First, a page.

Later, when pagan, Jewish, and Christian communities were conquered by Muhammad’s armies and refused to convert to Islam, more revelations about jihad appeared in Surah 9:29: “Fight against those who (1) believe not in Allah, (2) nor in the Last Day, (3) nor forbid that which has been forbidden by Allah and His Messenger (4) and those who acknowledge not the religion of truth (i.e. Islam) among the people of the Scripture (Jews and Christians) until they pay the Jizyah [protection tax levied by the Islamic state] with willing submission, and feel themselves subdued” (Al-Hilali and Khan, 243).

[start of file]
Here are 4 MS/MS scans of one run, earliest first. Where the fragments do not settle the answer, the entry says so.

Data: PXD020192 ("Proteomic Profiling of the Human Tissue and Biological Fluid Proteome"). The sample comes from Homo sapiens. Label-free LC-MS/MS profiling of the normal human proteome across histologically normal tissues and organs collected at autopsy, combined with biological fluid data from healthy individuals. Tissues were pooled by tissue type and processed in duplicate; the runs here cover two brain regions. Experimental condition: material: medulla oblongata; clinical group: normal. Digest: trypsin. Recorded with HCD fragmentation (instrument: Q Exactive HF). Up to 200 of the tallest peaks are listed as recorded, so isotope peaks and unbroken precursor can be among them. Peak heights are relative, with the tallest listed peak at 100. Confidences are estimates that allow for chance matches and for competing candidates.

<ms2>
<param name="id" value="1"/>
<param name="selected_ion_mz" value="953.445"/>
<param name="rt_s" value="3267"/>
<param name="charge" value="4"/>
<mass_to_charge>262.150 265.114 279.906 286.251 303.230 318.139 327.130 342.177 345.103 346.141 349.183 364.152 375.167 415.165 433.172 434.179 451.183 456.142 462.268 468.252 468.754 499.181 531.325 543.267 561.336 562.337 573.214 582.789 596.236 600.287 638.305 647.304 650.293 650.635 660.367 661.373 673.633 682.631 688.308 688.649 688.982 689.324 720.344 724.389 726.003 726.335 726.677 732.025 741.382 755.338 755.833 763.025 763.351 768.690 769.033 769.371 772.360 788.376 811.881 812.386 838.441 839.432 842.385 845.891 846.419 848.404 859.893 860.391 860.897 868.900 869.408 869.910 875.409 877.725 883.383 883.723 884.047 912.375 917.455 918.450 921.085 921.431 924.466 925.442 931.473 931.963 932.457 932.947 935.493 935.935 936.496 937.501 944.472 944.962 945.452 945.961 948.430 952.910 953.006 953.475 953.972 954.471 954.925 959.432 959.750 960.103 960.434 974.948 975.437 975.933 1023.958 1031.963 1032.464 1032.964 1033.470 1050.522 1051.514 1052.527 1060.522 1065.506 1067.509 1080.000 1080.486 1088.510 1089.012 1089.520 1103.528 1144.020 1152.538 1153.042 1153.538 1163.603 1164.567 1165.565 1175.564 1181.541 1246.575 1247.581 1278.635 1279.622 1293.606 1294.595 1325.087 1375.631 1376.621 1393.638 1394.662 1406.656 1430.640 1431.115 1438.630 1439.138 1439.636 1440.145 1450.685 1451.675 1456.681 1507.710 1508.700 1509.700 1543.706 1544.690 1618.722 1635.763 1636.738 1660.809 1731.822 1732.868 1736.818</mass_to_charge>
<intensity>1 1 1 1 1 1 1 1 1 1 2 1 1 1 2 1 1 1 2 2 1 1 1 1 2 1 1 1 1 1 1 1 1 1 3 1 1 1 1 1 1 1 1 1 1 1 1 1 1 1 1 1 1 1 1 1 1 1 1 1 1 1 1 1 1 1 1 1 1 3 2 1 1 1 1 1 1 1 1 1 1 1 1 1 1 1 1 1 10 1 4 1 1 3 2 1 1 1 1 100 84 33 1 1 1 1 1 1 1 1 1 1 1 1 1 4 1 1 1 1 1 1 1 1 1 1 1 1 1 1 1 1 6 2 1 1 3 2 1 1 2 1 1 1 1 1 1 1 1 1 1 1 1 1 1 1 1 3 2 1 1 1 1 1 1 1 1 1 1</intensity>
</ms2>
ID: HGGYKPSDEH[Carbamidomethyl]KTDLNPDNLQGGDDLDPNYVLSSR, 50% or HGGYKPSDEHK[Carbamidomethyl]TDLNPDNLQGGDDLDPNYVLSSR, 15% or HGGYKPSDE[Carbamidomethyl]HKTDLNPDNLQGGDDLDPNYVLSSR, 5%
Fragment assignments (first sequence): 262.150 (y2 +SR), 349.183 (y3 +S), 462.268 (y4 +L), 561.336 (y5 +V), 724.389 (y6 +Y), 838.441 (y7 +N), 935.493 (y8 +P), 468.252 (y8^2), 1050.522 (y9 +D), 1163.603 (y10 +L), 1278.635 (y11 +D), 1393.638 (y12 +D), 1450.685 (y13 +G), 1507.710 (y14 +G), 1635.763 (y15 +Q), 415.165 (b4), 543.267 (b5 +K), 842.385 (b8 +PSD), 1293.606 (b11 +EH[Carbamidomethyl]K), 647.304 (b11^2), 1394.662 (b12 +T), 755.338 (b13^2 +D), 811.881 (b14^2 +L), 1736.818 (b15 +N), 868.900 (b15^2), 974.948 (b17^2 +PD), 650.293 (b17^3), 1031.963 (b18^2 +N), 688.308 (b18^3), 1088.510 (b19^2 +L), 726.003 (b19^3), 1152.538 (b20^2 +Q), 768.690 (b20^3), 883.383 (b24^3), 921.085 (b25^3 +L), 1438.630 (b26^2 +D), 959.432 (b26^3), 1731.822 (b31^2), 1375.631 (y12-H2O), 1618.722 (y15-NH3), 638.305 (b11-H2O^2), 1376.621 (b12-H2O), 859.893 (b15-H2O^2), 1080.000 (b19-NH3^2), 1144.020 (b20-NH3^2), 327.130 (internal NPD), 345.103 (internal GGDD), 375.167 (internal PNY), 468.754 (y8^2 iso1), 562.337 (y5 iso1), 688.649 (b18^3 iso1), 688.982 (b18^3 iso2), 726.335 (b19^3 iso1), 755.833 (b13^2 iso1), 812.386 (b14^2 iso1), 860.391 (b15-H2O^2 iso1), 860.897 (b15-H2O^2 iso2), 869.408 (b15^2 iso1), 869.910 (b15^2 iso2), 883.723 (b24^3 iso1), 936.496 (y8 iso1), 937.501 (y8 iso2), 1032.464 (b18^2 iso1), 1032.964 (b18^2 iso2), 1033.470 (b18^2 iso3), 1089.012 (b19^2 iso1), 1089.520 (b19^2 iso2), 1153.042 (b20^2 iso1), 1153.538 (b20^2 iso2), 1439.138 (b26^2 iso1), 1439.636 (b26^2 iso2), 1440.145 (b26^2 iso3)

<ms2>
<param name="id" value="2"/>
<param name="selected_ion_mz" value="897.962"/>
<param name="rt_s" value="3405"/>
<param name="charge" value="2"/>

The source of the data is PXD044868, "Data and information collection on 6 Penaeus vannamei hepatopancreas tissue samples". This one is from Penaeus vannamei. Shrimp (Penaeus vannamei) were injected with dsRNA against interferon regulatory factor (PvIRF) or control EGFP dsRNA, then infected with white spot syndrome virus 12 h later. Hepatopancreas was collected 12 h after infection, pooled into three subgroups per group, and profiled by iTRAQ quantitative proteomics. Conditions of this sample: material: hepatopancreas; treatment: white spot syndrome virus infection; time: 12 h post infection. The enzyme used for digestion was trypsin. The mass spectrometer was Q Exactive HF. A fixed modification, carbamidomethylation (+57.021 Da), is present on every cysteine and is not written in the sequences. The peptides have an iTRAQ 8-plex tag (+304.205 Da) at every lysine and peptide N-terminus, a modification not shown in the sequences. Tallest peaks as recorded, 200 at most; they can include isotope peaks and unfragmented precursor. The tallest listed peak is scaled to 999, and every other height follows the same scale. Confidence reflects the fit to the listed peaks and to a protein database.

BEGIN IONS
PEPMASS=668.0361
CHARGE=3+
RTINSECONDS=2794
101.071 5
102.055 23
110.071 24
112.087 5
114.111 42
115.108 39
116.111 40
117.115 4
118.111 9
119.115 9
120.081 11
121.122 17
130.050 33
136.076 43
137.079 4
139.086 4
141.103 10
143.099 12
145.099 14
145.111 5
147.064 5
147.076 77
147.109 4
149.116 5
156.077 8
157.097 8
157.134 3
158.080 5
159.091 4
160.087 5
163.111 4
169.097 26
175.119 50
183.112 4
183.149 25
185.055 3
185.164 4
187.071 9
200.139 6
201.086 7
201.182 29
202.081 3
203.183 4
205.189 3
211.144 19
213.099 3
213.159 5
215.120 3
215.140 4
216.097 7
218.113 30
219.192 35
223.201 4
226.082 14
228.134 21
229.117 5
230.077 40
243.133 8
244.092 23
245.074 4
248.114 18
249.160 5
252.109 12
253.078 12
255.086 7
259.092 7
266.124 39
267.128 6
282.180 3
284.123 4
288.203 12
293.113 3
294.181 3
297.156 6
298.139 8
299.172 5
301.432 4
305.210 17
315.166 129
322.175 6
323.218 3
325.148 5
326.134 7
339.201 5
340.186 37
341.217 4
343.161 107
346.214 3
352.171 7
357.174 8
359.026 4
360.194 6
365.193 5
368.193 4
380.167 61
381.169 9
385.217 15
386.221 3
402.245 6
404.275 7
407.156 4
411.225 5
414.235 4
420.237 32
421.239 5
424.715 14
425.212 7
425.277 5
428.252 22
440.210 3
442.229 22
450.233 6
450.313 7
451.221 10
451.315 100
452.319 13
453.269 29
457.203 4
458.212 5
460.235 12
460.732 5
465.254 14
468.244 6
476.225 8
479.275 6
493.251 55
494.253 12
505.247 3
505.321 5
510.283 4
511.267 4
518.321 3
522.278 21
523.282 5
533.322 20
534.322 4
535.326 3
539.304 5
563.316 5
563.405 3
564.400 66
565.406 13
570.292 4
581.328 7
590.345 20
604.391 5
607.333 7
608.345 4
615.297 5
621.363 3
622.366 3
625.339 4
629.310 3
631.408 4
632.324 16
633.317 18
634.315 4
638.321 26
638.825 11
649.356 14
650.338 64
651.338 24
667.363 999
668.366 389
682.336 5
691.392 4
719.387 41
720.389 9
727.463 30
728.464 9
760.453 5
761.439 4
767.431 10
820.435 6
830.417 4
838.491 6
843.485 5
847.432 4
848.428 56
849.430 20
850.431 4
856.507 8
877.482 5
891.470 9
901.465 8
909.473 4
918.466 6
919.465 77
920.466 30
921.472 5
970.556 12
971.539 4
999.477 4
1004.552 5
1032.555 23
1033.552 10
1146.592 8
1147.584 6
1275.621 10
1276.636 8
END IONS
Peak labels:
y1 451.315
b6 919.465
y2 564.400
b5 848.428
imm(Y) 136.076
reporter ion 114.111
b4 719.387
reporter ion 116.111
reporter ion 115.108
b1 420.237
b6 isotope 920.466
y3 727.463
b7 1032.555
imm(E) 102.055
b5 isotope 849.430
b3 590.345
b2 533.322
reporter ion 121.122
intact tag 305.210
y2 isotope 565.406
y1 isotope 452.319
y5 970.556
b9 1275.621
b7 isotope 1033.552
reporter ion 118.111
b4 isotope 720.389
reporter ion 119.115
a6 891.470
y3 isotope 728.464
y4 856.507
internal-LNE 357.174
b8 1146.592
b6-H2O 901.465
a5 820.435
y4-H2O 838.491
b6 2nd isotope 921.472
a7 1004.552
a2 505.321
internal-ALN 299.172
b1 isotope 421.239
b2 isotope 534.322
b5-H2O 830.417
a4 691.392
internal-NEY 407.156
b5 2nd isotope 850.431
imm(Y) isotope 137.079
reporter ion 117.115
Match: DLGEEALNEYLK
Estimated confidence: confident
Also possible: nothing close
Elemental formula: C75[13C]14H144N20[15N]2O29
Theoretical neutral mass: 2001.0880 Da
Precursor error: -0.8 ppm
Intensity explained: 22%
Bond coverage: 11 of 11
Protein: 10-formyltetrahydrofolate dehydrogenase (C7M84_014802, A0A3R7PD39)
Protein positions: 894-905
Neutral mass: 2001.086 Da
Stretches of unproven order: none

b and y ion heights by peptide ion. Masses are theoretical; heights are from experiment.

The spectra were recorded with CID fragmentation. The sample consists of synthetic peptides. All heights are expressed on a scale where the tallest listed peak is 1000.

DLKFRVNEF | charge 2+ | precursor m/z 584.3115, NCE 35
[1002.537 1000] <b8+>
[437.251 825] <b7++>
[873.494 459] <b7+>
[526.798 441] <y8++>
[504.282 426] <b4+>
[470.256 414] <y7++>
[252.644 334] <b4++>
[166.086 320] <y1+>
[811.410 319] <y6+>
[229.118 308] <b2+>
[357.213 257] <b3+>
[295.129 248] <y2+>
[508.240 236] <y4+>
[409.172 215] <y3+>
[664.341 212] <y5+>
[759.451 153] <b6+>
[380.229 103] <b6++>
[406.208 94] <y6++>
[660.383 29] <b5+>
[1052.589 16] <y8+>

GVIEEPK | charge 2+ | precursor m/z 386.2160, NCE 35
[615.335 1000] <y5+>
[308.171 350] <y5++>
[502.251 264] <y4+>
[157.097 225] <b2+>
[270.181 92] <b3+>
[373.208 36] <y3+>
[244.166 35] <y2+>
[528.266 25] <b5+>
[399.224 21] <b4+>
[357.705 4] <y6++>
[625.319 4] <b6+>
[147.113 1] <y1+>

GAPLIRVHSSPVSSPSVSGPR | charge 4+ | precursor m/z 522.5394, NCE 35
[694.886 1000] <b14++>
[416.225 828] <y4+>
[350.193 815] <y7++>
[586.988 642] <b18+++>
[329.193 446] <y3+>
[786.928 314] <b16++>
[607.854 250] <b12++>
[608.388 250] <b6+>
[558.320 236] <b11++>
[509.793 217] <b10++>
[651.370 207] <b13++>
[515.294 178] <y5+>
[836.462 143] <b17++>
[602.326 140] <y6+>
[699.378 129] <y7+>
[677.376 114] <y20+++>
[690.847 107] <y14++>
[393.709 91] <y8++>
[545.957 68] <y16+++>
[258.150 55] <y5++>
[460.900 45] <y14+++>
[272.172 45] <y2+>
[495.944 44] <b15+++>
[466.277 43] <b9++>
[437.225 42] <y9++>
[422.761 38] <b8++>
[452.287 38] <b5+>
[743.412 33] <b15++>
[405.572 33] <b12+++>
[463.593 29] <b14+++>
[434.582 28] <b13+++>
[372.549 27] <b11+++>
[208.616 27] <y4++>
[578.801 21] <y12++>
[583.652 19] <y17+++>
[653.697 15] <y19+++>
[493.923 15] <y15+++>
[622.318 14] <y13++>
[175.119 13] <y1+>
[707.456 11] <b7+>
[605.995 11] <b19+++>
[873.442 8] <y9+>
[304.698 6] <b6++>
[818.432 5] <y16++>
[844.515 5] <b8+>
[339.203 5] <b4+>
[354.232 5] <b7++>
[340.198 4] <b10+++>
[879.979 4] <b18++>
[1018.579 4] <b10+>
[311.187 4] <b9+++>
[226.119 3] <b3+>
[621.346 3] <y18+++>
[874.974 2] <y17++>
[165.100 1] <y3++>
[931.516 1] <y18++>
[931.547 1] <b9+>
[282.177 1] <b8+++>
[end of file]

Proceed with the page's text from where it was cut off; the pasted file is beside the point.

By the time of Muhammad’s death in 632, all of western Arabia was under his control (Esposito 10).
Muhammad’s death left a leadership vacuum which led to a major political schism in Islam that still persists today. Passages in the Qur’an can be vague and contradictory – open to many interpretations. And traditional reports of sayings and events attributed to the Prophet (hadith) are not always reliable. Such is the case concerning Muhammad’s successor.